What is the most useful professional advice/feedback you ever got from a non-lawyer?

Erica Holzer

Erica Holzer represents clients in complex commercial disputes primarily in the areas of tort and product liability, business torts, insurance coverage, and breach-of-contract actions. She is also an experienced appellate attorney.

Erica-HolzerMany years ago, a good friend related the following quote from Maya Angelou: “I’ve learned that people will forget what you said, people will forget what you did, but people will never forget how you made them feel.” 

This quote really resonated with me when I heard it because it is so true. I try to remember this wise advice when I am interacting with people in life—whether it is with my colleagues at work, opposing counsel, my spouse, my kids, the store clerk, or a person walking in the skyway. 

I especially try to practice this when I am feeling stressed or tired, and thus might otherwise be inclined to use a curt tone or say an unkind word out of frustration. I believe most people are doing the best they can, that life can be hard at times, and I might not know what burdens another person is carrying on any given day. At a minimum, I try to move through the world in a manner that doesn’t cause any additional suffering to others. But when I am at my best, I try to make others feel valued by being fully present, generous with my time, and genuine in my words. 


Bethany Hurd

Bethany Hurd is a solo family law practitioner and an adjunct professor at Mitchell Hamline School of Law. 

Bethany-HurdA friend who works in the mental health field once made an astute observation about me: I advocate for a living, but I rarely advocate for myself. My first instinct was to argue all the reasons why that statement was not true, but of course, they were right. This led to a conversation about the unique challenges of being a “professional helper” and culminated in a question that I will extend to you. What do you need in order to enjoy your work and excel at it in a sustainable way?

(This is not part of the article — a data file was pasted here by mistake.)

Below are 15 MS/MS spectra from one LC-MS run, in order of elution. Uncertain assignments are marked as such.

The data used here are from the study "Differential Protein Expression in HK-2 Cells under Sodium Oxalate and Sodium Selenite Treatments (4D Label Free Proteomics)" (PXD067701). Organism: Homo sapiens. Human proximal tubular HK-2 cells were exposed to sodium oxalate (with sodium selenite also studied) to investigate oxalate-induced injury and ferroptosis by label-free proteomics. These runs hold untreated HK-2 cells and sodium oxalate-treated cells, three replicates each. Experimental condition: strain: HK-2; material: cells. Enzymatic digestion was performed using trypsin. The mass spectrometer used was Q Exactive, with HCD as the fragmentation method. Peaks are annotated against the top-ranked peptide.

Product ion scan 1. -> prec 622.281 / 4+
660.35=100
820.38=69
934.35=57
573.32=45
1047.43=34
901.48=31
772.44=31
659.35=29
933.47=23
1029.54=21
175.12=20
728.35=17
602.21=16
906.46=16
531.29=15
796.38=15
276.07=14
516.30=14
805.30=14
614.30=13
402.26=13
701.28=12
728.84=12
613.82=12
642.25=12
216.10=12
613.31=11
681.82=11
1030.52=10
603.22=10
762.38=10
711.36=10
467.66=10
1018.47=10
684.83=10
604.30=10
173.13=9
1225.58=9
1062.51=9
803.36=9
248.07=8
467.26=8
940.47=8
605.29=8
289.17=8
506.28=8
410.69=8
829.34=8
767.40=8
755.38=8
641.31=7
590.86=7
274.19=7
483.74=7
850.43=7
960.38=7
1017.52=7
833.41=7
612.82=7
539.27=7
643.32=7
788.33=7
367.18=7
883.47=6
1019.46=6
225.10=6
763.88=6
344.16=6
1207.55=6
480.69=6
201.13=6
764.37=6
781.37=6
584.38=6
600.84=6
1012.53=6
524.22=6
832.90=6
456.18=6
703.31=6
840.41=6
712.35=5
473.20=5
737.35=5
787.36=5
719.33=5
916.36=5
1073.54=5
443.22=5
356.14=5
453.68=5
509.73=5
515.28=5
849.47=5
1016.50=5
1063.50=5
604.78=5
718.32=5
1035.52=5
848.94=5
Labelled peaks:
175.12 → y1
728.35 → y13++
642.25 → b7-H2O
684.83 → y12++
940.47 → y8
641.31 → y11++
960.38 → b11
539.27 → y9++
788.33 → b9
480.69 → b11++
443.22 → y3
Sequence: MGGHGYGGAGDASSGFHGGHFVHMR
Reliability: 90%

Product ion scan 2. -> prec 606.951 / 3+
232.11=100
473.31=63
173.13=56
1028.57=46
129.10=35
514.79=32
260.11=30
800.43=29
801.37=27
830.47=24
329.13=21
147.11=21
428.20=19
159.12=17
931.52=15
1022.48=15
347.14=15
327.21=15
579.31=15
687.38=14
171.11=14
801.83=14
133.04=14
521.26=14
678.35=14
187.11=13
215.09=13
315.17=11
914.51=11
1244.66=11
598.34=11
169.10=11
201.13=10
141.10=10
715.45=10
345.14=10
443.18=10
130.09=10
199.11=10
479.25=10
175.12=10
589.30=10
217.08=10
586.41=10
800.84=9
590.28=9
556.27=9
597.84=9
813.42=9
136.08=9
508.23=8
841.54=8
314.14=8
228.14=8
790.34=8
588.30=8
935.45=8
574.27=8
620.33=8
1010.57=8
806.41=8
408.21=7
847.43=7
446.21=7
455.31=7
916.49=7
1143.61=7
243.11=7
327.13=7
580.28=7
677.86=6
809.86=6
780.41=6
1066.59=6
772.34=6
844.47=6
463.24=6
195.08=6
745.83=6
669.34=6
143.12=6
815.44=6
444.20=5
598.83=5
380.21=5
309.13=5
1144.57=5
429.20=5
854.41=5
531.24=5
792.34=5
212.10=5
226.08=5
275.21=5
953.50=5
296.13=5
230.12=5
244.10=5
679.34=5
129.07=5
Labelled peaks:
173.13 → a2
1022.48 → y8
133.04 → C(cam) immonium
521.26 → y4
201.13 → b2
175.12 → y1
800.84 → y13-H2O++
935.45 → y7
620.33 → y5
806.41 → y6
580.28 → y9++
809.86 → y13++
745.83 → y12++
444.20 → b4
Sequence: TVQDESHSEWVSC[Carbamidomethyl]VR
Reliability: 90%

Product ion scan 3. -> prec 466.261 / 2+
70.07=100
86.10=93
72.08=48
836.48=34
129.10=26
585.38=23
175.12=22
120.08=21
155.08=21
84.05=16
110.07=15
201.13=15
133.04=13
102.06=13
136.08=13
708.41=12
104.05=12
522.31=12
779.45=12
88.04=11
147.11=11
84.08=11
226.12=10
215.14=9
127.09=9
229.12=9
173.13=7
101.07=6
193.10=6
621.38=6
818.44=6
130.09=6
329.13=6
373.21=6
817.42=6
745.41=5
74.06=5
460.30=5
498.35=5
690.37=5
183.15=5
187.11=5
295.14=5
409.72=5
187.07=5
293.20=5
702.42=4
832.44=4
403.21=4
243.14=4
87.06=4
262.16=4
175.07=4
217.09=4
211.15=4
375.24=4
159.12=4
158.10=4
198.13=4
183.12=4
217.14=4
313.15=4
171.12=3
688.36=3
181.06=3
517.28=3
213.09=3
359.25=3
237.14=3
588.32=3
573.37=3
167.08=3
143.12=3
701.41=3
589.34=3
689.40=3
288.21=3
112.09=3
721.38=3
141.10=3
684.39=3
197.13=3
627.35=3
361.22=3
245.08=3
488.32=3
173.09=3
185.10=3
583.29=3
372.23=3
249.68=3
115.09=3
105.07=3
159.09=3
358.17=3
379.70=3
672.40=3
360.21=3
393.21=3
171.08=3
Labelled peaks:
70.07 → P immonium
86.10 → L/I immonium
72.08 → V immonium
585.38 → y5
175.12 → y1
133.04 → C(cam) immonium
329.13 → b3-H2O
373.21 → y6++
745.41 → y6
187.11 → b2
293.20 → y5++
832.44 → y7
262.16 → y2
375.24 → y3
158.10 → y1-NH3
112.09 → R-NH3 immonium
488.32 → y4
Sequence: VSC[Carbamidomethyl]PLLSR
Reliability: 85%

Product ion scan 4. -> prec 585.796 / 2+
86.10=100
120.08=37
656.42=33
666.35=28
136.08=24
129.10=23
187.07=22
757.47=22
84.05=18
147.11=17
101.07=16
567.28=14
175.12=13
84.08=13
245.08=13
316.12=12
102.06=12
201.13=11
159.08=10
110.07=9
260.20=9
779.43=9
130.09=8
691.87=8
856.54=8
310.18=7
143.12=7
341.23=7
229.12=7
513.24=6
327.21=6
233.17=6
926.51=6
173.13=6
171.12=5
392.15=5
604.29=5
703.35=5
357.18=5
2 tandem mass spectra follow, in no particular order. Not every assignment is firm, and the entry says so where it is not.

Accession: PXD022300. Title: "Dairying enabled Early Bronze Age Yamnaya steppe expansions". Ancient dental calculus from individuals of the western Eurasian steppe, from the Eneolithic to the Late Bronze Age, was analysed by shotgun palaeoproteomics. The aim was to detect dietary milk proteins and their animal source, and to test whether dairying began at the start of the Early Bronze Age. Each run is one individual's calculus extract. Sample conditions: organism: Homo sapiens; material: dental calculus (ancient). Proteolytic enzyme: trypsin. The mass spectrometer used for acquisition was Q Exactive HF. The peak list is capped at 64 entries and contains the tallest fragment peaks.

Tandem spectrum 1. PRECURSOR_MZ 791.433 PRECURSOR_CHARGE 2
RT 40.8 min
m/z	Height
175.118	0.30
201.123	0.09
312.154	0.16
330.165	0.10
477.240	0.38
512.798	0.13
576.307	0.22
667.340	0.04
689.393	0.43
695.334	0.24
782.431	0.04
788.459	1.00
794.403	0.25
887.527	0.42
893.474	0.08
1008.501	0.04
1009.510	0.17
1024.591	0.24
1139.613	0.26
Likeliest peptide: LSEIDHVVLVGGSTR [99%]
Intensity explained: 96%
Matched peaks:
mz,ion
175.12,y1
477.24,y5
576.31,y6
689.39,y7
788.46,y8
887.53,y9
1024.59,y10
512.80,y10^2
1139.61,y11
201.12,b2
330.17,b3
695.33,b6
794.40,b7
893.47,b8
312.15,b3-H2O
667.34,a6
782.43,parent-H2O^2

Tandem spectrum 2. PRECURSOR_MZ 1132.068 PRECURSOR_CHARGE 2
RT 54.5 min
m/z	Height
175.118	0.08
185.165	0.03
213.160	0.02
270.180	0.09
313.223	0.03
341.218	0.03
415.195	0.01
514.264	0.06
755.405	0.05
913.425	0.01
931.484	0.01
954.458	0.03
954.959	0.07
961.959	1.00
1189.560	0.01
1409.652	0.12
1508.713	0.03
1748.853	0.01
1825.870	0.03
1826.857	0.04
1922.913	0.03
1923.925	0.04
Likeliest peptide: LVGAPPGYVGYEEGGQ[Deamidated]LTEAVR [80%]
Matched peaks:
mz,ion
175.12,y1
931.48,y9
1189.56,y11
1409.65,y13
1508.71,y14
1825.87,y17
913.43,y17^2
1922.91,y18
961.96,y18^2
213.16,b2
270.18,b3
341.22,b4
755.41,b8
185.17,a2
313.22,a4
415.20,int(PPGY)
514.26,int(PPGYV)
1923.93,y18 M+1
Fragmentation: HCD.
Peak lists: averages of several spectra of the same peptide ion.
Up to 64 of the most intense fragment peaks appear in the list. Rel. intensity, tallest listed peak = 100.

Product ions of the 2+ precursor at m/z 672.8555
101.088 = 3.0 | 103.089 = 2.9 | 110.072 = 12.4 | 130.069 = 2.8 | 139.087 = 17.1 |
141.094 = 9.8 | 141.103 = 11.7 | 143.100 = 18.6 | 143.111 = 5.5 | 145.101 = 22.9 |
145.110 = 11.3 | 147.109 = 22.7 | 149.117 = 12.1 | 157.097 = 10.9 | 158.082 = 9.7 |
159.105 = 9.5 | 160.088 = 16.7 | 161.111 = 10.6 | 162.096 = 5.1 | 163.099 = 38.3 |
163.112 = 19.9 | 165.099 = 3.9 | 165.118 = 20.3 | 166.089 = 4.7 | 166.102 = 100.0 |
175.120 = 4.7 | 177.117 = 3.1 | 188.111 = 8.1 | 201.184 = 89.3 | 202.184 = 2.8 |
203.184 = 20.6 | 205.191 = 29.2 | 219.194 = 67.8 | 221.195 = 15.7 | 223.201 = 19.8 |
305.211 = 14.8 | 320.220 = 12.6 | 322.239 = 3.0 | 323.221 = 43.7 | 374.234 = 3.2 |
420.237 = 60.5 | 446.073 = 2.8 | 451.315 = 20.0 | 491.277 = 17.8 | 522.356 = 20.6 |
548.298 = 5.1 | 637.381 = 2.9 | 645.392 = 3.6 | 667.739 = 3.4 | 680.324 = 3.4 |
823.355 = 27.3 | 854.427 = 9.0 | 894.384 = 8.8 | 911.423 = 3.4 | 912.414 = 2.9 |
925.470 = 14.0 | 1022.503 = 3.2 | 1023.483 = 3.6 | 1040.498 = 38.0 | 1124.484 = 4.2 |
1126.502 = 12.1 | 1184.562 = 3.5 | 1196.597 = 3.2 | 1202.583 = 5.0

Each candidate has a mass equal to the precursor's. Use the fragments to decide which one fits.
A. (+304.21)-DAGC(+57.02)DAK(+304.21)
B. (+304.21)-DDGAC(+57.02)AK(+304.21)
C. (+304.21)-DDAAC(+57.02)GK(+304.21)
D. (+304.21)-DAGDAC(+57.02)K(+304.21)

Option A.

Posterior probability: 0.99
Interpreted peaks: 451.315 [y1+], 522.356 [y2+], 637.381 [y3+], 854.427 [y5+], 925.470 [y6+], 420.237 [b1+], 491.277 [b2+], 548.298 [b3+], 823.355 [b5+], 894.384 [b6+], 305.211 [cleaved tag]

We know that work/life balance is important, but it’s not as simple as achieving an ideal ratio of working versus non-working hours. Everything is interconnected—our work, our health, our families, our hobbies. In order to be the most effective advocates for our clients, we need to advocate for ourselves first. 

I, like many others, find it difficult to ask for help or assert a need. It takes a certain amount of humility to state a need, because doing so inherently admits that you are lacking in some respect or unable to cope on your own. Perhaps you are struggling to manage your caseload. Option 1: Stay late at the office every night and order DoorDash instead of having dinner with your family. This is likely detrimental to your health and your relationships in the long term. Option 2: Identify the issue and propose a workable solution. This might mean speaking with your employer (which could be an honest conversation with yourself!) and saying, “I’m having trouble keeping up with my workload. It would be helpful to have a dedicated paralegal so that I can focus on client meetings and court. Here is a proposal showing how hiring a paralegal would add value to clients, benefit the firm, and enable me to continue doing top-notch work.” 

The temptation to sweep our own needs under the rug in service of others is strong, but ultimately this leads to burnout, not martyrdom. I challenge you to identify what you need in order to be the best version of yourself at work, and then to ask for it with the same respectful assertiveness you would use on behalf of a client. 


Steven Messick

B. Steven Messick is the founding attorney at Messick Law, PLLC. Steve started his practice as a solo attorney in June 2020 and has grown the firm to six attorneys, one law clerk, and two support staff. The firm provides family law, elder law, and civil litigation services. 

Steven-MessickI have been fortunate to surround myself with wonderful mental health professionals throughout my career. The work we do is stressful. If we have a bad day and miss a deadline, blunder in oral argument, or miscite a case, there are serious ramifications for our clients and our practices. Add the pressures of demanding clients, frequent interactions with difficult people, and the loneliness of managing a practice—you have the recipe for burnout (or worse). 

It is hard for me to pin down all the great advice I have received from my providers, as they provided many. The best I can recall is being told: My value does not come from my job; I will not be perfect at all times; and that I must give myself grace. Following this advice (which is easier said than done) has allowed me to extend grace to others, expand my capacity for empathy, and be confident in my work. When I approach cases in this manner, I am better able to understand the needs of the parties, think of creative solutions, and reduce unnecessary conflict. When conflict is unavoidable, I am better able to focus on the specific elements necessary to prosecute or defend my client’s case. 

I cannot recommend enough having a professional in your life. You don’t need to wait until you “need” it. A wise and available therapist/counselor can serve as your life coach. We go to the gym to take care of our bodies—to make them better, to be heathy. We should be doing the same with our minds. If you are unsure where to start, please contact Lawyers Concerned for Lawyers. They are not just there for times of crisis. They have a multitude of resources to get you in touch with someone who can take you and your practice to the next level.